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Modern micro electrolytic oligodynamic* colloidal silver (*active in small quantity) is naturally microbicidal by virtue of disabling only the metabolic enzymes of anaerobic unicellular micro-organisms, yet is uniquely harmless to mammals. (1) The concentration necessary to sterilise drinking water (or by extension, body fluids) contaminated with pathogens is 40-200 gamma / .04-.2 ppm (1 ppm=1000 gamma) (2). Soil depletion, food processing and water flocculation and or filtration mitigate against receiving adequate amounts of this protective element, which until recently, was supplemented by food related silverware.

Following a lead by the US FDA in banning all products containing colloidal silver (3) associated with health information, the South African Department of Health falsely misrepresents the facts and claims that "all over-the-counter products containing colloidal silver or silver salts are not recognised as safe and effective" and that "indiscriminate use of colloidal silver has resulted in cases of argyria, a permanent discoloration of the skin and deep tissues" as well as "neurological deficit, and renal and metal fume? damage". (4) It is noteworthy that prestigious journals such as the Lancet, the British Medical Journal and the Journal of the American Medical Association have for decades attested to the safety and efficacy of traditionally far more crude "grind method" colloidal silver, commonly several thousand % more concentrated (5) yet equally less effective than the micro electro-colloidal silver used today. (1)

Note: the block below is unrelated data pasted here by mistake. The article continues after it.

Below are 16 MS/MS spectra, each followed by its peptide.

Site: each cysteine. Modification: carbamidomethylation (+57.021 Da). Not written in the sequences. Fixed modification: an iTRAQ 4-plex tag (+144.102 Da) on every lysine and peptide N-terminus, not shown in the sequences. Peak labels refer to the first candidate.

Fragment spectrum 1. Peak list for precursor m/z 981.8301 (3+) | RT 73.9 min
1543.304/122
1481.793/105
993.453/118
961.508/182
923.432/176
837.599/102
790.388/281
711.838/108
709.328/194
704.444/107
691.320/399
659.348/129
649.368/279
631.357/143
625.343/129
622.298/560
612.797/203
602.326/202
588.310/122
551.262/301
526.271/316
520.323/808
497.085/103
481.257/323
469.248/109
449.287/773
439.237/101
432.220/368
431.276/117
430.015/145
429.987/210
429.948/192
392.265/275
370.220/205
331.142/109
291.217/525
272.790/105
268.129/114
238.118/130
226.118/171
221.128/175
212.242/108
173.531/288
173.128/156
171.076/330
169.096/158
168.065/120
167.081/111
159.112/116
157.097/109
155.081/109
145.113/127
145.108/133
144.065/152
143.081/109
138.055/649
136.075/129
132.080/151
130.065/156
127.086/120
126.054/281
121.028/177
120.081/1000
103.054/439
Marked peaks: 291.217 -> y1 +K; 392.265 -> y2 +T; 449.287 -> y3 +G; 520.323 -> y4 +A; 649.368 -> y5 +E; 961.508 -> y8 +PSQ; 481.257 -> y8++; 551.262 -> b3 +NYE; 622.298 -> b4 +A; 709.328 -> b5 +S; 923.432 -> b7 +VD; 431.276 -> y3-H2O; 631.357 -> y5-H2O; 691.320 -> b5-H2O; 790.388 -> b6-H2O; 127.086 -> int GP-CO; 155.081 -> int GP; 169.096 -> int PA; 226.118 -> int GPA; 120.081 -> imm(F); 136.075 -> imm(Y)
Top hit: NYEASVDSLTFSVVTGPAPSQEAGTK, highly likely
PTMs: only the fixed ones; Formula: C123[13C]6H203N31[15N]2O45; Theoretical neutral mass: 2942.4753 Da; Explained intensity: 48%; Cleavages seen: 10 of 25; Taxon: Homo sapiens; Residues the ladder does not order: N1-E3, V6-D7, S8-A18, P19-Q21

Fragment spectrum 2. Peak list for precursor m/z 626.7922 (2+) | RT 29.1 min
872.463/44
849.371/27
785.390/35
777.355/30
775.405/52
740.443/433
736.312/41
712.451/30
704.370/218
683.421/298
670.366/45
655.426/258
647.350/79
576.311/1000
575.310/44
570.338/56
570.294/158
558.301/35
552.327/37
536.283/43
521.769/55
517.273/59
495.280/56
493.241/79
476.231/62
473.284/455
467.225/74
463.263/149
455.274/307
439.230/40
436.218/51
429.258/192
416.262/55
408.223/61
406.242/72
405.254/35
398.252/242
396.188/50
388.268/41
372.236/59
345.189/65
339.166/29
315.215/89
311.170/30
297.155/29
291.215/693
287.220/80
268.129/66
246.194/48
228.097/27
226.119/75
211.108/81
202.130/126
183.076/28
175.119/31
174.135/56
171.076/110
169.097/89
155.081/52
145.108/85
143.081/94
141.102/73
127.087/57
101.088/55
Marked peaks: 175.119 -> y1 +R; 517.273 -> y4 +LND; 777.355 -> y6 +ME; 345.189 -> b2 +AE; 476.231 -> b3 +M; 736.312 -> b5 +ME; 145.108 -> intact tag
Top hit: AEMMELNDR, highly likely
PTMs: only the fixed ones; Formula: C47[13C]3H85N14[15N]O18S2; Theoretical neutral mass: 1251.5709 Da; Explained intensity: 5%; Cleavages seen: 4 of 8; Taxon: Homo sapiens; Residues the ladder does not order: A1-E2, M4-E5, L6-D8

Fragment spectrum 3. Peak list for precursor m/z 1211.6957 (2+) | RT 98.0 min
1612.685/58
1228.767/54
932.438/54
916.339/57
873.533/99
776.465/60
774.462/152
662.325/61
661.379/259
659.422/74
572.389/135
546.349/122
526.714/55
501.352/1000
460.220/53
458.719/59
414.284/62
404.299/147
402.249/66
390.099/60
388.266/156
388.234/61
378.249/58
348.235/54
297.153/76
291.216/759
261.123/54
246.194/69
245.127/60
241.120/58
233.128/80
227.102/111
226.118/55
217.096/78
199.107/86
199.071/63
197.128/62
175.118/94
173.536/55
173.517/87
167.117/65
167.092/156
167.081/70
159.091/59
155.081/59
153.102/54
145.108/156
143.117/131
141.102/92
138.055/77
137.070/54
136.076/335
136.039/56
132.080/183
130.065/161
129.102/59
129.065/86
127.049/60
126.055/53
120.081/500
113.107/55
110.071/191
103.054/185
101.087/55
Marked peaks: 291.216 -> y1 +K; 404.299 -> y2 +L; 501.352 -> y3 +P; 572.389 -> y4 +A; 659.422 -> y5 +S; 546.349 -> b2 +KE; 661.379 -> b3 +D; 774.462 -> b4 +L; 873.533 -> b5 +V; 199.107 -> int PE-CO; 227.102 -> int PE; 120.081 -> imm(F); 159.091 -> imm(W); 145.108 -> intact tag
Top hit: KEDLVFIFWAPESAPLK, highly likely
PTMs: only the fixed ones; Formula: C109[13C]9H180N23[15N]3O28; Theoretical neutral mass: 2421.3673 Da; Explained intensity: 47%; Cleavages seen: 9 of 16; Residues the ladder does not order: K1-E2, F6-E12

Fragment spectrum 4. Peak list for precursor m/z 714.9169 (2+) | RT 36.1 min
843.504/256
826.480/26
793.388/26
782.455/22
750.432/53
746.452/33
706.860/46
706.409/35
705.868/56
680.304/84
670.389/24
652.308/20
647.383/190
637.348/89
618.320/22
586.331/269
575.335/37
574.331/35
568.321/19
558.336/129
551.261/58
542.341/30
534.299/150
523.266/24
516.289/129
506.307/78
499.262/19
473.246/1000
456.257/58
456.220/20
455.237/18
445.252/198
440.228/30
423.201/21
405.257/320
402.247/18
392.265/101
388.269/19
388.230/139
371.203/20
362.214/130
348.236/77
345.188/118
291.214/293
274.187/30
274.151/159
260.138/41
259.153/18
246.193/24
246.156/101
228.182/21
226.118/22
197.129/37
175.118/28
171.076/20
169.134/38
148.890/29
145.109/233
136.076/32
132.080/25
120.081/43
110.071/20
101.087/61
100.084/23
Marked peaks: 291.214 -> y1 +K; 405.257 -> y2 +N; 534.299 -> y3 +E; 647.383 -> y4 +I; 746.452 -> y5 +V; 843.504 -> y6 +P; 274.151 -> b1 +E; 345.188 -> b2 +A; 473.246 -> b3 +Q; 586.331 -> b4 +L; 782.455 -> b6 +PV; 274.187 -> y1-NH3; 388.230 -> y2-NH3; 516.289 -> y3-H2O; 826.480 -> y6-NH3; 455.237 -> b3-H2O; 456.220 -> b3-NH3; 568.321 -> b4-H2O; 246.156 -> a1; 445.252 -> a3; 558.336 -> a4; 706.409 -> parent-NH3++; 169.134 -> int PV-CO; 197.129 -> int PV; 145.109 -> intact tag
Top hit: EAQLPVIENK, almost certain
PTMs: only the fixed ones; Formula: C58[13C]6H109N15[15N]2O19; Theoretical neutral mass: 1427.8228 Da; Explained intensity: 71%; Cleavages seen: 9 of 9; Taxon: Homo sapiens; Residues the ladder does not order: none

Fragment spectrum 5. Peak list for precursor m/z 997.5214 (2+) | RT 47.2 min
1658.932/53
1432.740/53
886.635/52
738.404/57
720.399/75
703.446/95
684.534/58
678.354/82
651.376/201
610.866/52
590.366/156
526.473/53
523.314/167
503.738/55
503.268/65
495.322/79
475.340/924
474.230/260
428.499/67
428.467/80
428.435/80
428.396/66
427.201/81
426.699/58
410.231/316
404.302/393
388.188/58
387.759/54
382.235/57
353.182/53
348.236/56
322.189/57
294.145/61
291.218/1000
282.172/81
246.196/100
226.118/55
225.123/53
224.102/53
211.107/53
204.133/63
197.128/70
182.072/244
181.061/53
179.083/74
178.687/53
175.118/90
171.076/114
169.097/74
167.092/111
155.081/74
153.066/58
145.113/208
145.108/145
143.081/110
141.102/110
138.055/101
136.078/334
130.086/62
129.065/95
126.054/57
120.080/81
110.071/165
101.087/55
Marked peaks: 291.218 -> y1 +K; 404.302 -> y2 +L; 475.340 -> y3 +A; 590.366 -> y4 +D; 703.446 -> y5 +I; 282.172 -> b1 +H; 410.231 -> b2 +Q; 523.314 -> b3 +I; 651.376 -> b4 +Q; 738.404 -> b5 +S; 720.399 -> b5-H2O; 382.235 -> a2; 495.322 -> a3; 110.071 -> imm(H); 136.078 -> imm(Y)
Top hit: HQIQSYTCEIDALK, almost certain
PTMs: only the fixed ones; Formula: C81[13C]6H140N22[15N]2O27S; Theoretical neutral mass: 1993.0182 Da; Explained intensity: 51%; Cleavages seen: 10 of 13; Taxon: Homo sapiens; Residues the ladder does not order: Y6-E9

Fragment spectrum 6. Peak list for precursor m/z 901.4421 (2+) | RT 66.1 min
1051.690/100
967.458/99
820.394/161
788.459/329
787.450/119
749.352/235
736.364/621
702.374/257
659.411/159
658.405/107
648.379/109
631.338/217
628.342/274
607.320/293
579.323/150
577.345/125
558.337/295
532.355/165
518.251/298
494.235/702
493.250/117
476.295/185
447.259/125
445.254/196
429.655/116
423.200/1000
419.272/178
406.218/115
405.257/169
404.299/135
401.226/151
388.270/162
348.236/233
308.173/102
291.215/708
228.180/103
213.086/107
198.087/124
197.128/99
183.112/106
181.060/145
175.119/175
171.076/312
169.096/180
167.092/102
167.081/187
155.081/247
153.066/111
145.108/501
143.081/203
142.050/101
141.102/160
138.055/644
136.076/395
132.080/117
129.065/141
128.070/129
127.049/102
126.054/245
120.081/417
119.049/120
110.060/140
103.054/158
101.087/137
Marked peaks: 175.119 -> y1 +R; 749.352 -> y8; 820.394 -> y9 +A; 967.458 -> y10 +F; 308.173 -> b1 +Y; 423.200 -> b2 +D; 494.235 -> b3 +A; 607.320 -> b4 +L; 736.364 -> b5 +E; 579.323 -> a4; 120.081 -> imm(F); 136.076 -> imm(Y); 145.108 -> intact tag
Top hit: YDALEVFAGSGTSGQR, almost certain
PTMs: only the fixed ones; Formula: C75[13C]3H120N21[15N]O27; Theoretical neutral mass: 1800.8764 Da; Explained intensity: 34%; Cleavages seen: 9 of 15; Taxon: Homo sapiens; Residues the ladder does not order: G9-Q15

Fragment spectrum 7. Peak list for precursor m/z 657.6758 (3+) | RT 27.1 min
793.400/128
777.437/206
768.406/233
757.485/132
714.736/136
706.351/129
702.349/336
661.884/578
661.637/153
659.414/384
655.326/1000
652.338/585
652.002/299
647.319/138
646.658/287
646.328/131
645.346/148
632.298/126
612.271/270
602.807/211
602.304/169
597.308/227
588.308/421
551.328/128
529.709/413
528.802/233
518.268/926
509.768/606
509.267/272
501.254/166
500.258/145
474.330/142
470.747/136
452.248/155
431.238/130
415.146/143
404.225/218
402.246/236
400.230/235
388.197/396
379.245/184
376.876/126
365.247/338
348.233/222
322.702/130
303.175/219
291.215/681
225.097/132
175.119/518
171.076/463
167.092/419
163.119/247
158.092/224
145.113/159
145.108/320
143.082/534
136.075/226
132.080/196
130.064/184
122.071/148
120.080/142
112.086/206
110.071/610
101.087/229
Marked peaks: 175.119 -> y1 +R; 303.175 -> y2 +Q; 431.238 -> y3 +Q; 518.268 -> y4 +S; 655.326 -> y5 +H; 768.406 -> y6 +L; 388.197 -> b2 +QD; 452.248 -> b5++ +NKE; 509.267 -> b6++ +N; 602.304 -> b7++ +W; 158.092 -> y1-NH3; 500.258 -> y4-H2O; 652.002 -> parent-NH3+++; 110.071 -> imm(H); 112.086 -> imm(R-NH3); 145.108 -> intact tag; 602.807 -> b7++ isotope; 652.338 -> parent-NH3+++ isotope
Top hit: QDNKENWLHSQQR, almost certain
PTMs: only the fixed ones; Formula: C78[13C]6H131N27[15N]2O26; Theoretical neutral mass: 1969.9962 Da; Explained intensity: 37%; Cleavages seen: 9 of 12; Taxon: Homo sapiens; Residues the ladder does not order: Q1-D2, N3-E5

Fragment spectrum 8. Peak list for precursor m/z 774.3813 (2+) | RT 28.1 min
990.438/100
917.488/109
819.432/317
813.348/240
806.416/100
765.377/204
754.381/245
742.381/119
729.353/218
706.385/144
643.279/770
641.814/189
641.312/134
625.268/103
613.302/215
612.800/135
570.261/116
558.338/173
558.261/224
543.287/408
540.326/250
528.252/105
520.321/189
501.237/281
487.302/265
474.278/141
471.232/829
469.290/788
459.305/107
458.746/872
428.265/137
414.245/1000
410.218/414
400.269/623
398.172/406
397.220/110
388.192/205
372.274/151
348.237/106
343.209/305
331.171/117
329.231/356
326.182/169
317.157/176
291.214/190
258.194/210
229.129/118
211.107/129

The lie behind this suppressive move against the public’s access to this simple health protective substance is revealed by the fact that there is not a single case of argyria in modern medical history as a result of electro-colloidal silver. All reference to this and other toxicities, on careful checking, leads directly to the "abuse" of orthodoxy sanctioned old medical silver products, usually not even colloidal silver (and if so, by the grind method), and mostly in the form of medicinal nose drops, capsules, pills, gum, pulverisers etc, or in cases of severe toxicity, intravenous injections in gram-plus quantities in animal experiments. (6) The lie is perpetuated by the FDA and the likes of Messrs Fung, Bowen and Barrett, and the world’s only contemporary argyria victim, Rosemary Jacobs, who was poisoned more than forty years ago by "silver nose drops of unknown composition". (5)

Fortunately, the Gaia protocol colloidal silver..., incorporating the immuno-essential elements, Cu, Zn & Mn, dynamically synergised with hydrogen peroxide, is still legally accessible locally (7) via an inexpensive strategic water purification and fortification treatment unit, resulting from a far-sighted leading edge local development paralleling advanced international water research and treatment trends. Both silver and also hydrogen peroxide (especially in combination) exhibit significant microbial inactivation at concentrations that do not pose any health risk according to the EEC, WHO and US EPA. (8) The EEC, WHO and Israel Ministry of Health have specifically approved the use of colloidal silver as a drinking water disinfectant at an MCL (Maximum Contaminant Level) of 80 ppb. (8) Switzerland, Germany and Australia have given approval for the use of a commercial formulation of colloidal silver and hydrogen peroxide as a drinking water disinfectant. (8)